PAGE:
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The Foxholes - 2020 - "The Foxholesque"

(39:33; The Foxholes)


TRACK LIST:                  

1. Cruzada 6:54
2. Orbe 5:31
3. Vepar 5:58
4. Who Do You Think You Are? 4:21
5. Foxholesque 10:15
6. La Sed Que Yo Tengo 6:34


Jonah A. Luke - vocals, guitars, programming
Angel Millan - drums, percussion
Max “Mojo” Moritz - bass
Maese 1001 - programming, synths

Prolusion. Spanish band THE FOXHOLES have been an active entity ever since 2006, with the current line-up of the band staying solid since 2017. They have released material at a steady pace over the years, with one live album and seven studio albums to their name so far. "Foxholesque" is their most recent production, and was self-released by the band in the fall of 2020.

Analysis. While I see that this band tag their albums on Bandcamp with many familiar phrases revolving around progressive rock, my main impression is that they by and large isn't what one might describe as a straight cut or purebred progressive rock band. They certainly pull in elements from the progressive rock universe into their creations, and enough of them to be of interest to many progressive rock fans too, but the core of the band strikes me as being closer to classic hard rock of the kind that rose to prominence back in the 1970's. From the get go we are treated to a couple of tracks here that gives me a distinct hard rock feeling, with Deep Purple possibly a reference for the opening song 'Cruzada', but with a light flavoring of subtle psychedelic elements that enrich and enliven the proceedings alongside what I'd describe as a dampened shade of Porcupine Tree being something of a presence. Second cut 'Orbe' is less easy to instantly classify in terms of sound, mood and atmosphere for me, and also features more distinct psychedelic traces, especially in an engaging recurring motif throughout the song. From a progressive rock fans point of view the next song 'Vepar' is more interesting, revolving around dark orchestral patterns, nervous light toned strings and vocals for the first half, developing and tightening these two layers accompanying the vocals as guitars and rhythms are added for a more hard rock oriented second half. The only English language song on this album is next, and 'Who Do You Think You Are' is a creation that for me sounds like late 70's Pink Floyd given a slight veneer of the at times eerie atmospheres of Blue Oyster Cult, if that makes any sense. The title track 'Foxholesque' is another slight step to the left, more expressive and with a beefier riff driving this song from the start and in the next ten minutes Floydian landscapes combines with a slight fragrance of Krautrock, psychedelic details and hard rock momentum to create quite the thrilling and hypnotic affair. The CD version of this album concludes with the song 'La Sed Que Yo Tengo', which is the opening track from the band's 2011 album "bRutal". Here we are back to a song with a more distinct hard rock core and beefy, cutting guitar riffs as the dominant aspects with careful synth details and a noise pattern on top, with 80's era Rush style soft keyboard details introduced around the halfway stage and becoming more aggressive as well as dominant before the song reach the end. The songs and the album as such probably aren't as expressive and challenging as these descriptions may make it sound like, but what I am sure of is that this is quite the enjoyable album experience. The somewhat eccentric mix and blend of sounds, moods and atmospheres, alongside the mainly Spanish lyrics, will probably limit the audience of this album a bit. Which is a shame, as this is a really well made and rewarding album for those with the patience to give it a few spins.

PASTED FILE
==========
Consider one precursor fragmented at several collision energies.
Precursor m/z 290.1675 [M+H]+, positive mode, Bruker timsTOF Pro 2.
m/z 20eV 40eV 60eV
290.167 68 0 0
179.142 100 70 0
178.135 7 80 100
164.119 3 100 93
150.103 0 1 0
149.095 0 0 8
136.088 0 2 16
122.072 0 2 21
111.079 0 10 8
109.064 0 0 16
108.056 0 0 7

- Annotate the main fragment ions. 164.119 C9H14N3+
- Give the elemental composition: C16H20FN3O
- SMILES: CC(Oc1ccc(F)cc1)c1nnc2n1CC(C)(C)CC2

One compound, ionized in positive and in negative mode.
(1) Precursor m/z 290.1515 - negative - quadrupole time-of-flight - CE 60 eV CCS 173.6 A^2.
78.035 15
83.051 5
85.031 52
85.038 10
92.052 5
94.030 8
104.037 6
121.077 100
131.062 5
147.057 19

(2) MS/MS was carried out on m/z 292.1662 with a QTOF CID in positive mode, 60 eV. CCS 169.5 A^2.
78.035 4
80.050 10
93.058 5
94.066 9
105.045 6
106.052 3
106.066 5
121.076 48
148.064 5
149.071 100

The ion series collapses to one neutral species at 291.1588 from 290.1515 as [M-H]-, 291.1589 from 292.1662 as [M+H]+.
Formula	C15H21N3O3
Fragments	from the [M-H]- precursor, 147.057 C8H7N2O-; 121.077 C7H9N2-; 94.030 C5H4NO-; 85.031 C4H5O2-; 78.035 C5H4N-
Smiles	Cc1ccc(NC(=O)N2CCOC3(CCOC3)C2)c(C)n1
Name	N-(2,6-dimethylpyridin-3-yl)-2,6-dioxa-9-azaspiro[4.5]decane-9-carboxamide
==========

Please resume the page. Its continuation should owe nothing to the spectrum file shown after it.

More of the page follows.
Conclusion. While I am not quite willing to say that The Foxholes deliver purebred progressive rock on "Foxholesque", I will say that their progressive rock flavored, slightly eccentric brand of hard rock is a striking and at times brilliant sounding affair. Hypnotic, compelling and somewhat unpredictable, and music created and crafted in a manner that should appeal to many progressive rock fans as well as those with a taste for slightly off kilter hard rock. And while there aren't really any striking similarities in sound and style as such, I wouldn't be all that surprised if The Foxholes should appeal quite a bit to fans of a band like Blue Oyster Cult. This due to what one might describe as common oddball qualities, even if markedly different in nature.

Progmessor: October 2020
The Rating Room

Related Links:

The Foxholes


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